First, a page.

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Re: Moving to shared libraries?

On Tue, Apr 17, 2012 at 04:06:25PM -0400, Michael Alan Dorman wrote:
> Iustin Pop <iustin@debian.org> writes:
> > As far as I understand, it's not symbol mangling, but the fact that
> > dynamic linking (without recompilation) prevents the optimiser from
> > doing its full work (e.g. inlining across modules, etc.).
> Err, now I could be wrong, but I didn't think GHC was doing link-time
> optimization---and if it's not, ISTM that inlining across modules,
> whether static or dynamic is infeasible, no?

I might be wrong, but as far as I understand it, it's not link-time
optimisation, but rather compile time. If the library exports an
(inlinable) function, and ghc decides to inline it, then the program
will get the inline copy. So in this mode, it is across modules.

Of course, I could be very wrong :)

> > As a maintainer of a C++ library, I was watching that thread, but in the
> > end I gave up on (starting to) maintaining the symbols list. Just read
> > the problems list in the email you quote :)
> Yeah, I know.  I was hoping that the Haskell situation might be more
> tractable, though in fact it looks like it's even less so. ;)


> > IMHO the simple and streamlined way _is_ static linking. Well, not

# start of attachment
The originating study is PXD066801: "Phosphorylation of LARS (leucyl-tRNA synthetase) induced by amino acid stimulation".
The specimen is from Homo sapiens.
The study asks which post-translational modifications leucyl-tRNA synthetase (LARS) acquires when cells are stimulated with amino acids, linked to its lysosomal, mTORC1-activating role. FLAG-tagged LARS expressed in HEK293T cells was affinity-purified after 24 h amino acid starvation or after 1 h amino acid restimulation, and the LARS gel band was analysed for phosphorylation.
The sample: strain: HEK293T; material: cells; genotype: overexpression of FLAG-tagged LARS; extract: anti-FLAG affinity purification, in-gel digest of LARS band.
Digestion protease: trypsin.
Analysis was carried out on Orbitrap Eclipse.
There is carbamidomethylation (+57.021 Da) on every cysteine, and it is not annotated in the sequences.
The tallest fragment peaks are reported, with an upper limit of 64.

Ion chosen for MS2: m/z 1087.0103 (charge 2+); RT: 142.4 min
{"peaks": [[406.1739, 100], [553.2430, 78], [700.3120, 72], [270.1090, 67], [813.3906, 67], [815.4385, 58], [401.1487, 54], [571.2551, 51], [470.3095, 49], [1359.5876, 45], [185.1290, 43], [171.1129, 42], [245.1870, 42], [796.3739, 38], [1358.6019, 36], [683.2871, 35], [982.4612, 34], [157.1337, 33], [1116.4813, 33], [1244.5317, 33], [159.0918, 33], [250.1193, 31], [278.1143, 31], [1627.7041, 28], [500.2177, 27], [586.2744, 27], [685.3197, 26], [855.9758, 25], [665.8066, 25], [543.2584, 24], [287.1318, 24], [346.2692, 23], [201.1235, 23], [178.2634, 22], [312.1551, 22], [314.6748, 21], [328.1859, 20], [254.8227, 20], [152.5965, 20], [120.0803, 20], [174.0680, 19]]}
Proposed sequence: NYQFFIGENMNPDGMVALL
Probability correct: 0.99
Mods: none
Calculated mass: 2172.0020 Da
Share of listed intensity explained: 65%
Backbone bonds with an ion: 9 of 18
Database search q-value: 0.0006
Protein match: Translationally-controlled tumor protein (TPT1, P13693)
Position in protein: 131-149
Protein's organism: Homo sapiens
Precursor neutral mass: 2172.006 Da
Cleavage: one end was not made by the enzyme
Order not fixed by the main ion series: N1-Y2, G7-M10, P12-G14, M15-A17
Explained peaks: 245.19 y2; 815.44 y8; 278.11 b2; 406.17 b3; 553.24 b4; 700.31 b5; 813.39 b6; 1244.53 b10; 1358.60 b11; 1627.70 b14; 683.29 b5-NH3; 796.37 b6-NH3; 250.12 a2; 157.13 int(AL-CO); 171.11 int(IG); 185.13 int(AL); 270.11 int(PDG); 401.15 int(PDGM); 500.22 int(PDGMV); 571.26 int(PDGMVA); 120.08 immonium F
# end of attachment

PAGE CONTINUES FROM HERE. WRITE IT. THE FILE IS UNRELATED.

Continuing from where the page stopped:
> > simple for security issues, but for the build process. But that's just
> > IMHO, and not a strong opinion :)
> The company I work for has plans to deploy several Haskell-based apps in
> the next six months to a year.  The supporting libraries are more or
> less the same across all of them---so dynamic libraries have the
> potential, at least, to reduce the aggregate memory footprint of those
> apps significantly.

Hmm. But the apps themselves are not identical, right? What I did was,
for some apps that were 90%+ identical, just make them 100% identical,
and select the desired behaviour via command line flags, env.  vars or
program name. Of course, this worked nicely in my case because they very
all _very_ identical to start with (all command line tools, etc.).

> We may just end up cheering that we've saved as much memory as we have
> by moving to Haskell from an interpreted language and not worrying about
> the static vs. dynamic cost.  At least, on further examination that
> would seem to be the most bang for the buck.

Depending on how much you use of each library, split_objs could still
help you. I never used it so I don't know, in practice, if it helps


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